|U.S. President Barack Obama will visit Turkey between April 6-7 to attend an annual forum of the Alliance of Civilizations in Istanbul, Spanish diplomatic sources said on Monday. Turkeys president said Tuesday Obama's planned visit was very important. (UPDATED)
Obama will attend the second annual forum of the U.N.-led Alliance of Civilizations initiative, co-chaired by Turkish Prime Minister Tayyip Erdogan and his Spanish counterpart Jose Luis Rodriguez Zapatero, the sources told Spain's official news agency EFE.
U.S. Secretary of State Hillary Clinton, who was in Ankara for talks with Turkish leaders, said last Saturday Obama would visit Turkey in a month, without giving the exact date of the planned trip.
Turkish President Abdullah Gul said Tuesday Obama's planned visit was very important.
"This visit is obviously important both for Turkey and the U.S. as the two countries have common interests in many world issues, particularly those pertaining to our region," Gul told a press conference before departing for Iran to attend a cooperation summit in the capital Tehran.
Gul said Obama's visit would also present an opportunity to take up bilateral relations, which he described as "one of the main pillars of Turkish foreign policy".
"A new era has started with the messages the new U.S. administration has relayed and with its novel approach. Everyone should prepare for this new era as it would be important for peace and stability in the world," Gul said.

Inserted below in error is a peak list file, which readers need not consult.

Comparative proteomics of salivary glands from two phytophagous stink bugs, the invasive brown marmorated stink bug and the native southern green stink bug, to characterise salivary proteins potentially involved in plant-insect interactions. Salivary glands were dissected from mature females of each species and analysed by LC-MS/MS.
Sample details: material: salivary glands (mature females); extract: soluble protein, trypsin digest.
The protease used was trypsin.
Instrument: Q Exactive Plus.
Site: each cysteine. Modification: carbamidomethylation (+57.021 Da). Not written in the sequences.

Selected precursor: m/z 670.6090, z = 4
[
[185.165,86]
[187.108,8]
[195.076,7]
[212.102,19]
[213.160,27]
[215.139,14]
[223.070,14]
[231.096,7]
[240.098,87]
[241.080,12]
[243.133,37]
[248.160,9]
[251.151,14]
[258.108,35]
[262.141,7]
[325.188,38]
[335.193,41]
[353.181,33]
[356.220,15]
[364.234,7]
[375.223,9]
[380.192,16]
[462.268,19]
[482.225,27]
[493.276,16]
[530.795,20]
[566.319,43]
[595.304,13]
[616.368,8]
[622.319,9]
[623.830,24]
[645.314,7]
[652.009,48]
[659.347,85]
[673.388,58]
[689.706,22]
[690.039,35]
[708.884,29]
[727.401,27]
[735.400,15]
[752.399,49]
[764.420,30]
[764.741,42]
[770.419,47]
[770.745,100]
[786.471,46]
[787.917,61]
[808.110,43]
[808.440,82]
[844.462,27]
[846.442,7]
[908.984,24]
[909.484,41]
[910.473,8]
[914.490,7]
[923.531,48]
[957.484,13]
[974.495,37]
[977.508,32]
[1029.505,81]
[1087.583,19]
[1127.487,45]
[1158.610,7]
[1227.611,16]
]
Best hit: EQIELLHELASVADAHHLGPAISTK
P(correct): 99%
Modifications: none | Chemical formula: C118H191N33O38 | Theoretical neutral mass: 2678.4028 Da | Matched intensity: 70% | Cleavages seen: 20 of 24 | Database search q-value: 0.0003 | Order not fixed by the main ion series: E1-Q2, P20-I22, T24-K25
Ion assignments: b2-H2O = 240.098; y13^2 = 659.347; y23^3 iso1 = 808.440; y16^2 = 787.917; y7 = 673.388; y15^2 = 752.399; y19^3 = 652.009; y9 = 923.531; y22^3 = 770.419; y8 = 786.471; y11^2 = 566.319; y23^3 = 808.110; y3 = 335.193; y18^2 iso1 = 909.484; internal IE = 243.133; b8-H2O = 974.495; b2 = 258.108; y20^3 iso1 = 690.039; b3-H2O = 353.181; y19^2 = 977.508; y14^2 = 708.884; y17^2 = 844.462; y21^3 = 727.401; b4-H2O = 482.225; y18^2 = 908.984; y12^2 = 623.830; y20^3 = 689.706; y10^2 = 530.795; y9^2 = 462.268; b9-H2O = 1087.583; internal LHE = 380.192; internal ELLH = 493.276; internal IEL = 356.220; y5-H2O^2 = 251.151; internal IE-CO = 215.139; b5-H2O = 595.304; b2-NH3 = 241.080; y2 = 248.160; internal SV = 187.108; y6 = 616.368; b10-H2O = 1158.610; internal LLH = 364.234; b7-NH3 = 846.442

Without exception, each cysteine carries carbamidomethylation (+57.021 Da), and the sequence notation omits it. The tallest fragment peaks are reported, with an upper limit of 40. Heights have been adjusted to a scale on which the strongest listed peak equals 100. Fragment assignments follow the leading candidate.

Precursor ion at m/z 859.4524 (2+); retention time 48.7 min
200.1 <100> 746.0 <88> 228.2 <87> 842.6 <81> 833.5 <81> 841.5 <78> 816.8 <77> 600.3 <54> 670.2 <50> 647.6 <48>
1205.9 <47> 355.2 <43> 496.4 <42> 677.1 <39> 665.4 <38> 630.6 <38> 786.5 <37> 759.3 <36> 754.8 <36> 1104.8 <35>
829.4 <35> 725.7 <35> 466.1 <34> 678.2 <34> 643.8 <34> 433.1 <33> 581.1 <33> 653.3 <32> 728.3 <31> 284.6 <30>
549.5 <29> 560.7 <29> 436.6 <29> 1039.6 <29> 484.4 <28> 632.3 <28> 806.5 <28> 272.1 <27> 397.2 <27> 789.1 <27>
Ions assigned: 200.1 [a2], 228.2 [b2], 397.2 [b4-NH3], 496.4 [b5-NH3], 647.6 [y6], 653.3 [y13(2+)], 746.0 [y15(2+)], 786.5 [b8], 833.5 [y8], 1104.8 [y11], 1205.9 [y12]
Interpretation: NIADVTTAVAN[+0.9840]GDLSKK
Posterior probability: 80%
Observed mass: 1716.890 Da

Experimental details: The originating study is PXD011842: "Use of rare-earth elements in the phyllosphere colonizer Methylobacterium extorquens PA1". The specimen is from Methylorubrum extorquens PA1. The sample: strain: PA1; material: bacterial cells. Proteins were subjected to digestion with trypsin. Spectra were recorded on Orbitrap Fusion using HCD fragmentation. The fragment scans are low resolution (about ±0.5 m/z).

A spokesman for the U.S. State Department also said on Monday that Obamas visit to Turkey would be significant.
"Well, I think it is quite significant that President Obama will be going to Turkey. They're working out the details of that visit. But Turkey is an important ally, and there is a lot of business to do with Turkey, and we think it is significant that the president has decided to go," U.S. State Department spokesman Robert Wood told reporters at a daily press briefing.
The United States is continuing to review the possibility of Turkey mediating talks between Iran and the U.S., Wood said, adding "I don't want to speculate as to what we might do."
"Let me just say that we have offered our hand to the government of Iran, and we hope to be able to engage this government on a whole range of issues. But a lot of it is going to depend on Iran and its willingness to engage and to change its behavior in a number of areas where we have concern," he added.
Turkish Foreign Minister Ali Babacan said last Sunday his country would weigh any requests by the two sides to serve as a mediator between Iran and the United States after Clinton said Washington would seek Turkeys assistance for Obama's plan to engage Tehran.
The U.S. and Iran have not had diplomatic ties for three decades and are now embroiled in a row over Tehran's nuclear program. The West suspects Iran of trying to build a nuclear bomb under guise of a peaceful atomic energy program, a charge Tehran rejects.